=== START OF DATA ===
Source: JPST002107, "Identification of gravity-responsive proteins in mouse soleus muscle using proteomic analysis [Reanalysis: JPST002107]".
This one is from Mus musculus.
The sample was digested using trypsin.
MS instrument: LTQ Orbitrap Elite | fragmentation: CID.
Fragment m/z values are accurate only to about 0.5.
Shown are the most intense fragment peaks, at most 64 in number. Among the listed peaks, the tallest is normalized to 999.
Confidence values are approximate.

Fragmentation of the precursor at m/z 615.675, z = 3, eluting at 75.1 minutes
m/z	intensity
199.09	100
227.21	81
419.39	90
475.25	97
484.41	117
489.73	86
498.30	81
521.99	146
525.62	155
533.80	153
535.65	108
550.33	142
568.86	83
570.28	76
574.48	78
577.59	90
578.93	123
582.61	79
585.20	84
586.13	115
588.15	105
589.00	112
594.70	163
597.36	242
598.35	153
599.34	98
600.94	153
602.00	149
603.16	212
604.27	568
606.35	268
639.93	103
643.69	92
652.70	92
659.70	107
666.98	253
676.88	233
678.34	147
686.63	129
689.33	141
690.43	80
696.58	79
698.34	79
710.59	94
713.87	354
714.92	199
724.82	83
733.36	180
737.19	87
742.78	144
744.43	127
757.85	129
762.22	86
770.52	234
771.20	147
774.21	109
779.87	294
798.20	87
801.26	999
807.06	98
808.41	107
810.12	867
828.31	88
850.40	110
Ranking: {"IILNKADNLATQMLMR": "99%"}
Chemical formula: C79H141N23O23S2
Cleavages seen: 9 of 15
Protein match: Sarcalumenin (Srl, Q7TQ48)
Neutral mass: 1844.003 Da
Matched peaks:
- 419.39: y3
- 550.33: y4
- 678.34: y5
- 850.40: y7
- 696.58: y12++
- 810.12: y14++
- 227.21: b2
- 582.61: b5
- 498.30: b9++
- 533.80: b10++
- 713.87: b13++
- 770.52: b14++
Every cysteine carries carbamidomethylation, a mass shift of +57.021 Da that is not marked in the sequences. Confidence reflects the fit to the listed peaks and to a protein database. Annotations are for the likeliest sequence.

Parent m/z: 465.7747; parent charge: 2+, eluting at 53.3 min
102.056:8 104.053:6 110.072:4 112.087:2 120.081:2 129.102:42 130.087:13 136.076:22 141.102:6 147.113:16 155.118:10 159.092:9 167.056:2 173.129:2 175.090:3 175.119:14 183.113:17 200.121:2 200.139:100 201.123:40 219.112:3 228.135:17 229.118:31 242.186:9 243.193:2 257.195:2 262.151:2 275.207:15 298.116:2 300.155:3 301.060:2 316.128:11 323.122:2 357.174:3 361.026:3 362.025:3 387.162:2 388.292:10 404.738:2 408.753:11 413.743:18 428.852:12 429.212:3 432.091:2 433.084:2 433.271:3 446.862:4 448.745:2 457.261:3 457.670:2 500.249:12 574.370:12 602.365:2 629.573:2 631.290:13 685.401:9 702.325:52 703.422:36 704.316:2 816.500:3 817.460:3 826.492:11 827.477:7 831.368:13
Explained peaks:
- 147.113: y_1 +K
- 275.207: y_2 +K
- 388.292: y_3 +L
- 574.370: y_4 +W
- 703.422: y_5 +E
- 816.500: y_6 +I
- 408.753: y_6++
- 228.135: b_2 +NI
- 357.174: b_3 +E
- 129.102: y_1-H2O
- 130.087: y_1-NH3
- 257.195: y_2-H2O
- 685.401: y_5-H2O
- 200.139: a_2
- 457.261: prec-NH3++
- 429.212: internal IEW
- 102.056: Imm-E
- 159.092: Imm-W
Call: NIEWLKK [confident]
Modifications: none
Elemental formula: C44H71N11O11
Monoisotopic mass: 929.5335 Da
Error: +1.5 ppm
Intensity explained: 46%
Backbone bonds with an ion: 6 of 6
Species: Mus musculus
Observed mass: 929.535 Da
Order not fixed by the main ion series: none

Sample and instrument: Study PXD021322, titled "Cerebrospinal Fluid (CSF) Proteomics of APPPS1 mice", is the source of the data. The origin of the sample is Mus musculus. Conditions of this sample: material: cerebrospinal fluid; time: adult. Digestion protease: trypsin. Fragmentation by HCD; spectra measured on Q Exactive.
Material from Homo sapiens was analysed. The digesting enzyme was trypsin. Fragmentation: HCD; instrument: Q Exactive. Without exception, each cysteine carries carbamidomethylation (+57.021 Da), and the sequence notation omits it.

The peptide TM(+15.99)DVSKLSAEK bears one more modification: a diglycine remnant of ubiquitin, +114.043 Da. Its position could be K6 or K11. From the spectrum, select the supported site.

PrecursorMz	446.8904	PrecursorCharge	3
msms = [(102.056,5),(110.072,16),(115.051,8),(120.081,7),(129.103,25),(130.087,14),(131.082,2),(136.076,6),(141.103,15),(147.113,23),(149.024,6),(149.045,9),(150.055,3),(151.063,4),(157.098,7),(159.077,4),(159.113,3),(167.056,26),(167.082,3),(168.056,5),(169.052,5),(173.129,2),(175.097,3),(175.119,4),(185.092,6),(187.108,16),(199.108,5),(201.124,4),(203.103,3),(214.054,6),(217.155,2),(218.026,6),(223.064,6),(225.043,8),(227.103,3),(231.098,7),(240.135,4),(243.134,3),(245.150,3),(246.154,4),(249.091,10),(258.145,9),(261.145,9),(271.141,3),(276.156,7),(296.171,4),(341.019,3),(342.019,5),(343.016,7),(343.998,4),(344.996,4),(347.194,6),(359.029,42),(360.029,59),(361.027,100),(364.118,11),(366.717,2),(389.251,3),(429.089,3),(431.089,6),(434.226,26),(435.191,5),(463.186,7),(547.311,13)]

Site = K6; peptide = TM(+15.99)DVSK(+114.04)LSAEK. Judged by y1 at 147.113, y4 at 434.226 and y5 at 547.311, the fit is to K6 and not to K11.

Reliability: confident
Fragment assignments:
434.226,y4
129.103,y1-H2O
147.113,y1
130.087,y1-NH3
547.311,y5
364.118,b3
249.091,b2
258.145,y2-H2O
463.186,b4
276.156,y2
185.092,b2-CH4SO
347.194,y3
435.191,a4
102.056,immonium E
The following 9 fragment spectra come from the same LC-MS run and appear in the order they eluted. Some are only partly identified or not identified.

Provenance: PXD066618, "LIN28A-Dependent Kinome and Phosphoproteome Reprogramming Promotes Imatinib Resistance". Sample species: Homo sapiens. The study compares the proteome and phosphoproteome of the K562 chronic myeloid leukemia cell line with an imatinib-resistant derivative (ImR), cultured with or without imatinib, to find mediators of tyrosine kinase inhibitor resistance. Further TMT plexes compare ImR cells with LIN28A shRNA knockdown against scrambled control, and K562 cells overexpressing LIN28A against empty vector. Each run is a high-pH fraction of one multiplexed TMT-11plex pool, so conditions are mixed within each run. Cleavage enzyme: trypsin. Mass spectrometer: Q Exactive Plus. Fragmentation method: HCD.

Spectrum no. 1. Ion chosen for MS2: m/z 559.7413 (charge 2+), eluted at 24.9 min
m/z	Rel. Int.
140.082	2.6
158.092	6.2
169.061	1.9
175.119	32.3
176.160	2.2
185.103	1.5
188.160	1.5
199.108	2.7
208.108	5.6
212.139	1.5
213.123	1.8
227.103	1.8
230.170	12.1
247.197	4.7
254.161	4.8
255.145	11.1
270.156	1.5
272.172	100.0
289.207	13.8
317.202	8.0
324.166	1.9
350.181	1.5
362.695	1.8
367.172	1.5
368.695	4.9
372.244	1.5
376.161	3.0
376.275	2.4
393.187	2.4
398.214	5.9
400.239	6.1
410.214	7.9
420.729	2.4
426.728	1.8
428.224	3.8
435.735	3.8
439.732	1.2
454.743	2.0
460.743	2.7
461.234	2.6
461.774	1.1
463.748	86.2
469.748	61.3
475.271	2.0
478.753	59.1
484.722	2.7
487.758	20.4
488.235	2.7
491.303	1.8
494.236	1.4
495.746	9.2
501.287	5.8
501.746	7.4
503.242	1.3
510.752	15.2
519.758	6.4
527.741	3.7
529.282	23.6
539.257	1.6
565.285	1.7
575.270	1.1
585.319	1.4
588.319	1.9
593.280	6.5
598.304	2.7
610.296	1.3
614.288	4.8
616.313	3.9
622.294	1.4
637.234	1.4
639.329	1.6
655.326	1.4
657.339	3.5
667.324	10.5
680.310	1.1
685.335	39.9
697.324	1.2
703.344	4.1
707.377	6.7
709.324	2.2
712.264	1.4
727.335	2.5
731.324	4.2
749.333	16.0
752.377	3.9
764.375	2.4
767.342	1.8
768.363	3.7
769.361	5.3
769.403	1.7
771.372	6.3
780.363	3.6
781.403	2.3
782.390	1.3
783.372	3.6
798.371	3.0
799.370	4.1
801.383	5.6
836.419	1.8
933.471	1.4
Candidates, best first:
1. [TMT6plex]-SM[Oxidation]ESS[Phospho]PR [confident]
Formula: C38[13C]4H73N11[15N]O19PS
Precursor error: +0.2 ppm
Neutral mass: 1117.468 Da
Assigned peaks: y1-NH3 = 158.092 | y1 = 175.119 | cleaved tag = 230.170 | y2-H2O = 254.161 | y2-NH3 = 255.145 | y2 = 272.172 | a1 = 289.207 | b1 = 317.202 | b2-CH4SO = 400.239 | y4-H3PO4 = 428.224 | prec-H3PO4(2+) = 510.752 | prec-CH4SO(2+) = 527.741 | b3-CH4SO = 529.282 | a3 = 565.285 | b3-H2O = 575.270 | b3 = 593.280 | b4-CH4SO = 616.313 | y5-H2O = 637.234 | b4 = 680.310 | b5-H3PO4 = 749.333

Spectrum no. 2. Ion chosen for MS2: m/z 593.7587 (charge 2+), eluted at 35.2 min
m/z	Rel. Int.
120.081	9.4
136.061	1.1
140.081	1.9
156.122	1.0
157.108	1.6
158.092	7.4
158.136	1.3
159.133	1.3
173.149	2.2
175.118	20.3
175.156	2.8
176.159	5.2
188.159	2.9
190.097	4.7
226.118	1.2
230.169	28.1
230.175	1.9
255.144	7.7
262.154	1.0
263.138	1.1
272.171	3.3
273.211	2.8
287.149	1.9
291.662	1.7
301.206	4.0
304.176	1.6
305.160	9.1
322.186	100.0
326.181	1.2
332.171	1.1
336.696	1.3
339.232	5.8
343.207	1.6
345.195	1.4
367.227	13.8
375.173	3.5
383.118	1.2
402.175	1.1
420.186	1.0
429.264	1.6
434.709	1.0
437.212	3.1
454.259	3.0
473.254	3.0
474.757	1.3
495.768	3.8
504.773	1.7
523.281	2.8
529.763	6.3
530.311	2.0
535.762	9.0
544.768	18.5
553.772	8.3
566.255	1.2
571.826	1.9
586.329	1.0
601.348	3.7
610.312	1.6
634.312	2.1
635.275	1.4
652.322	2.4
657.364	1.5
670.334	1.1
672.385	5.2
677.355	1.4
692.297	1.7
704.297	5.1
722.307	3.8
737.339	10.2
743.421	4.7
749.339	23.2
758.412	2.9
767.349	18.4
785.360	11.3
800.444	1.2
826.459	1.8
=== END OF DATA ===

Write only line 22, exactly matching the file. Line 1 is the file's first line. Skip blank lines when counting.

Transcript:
568.86	83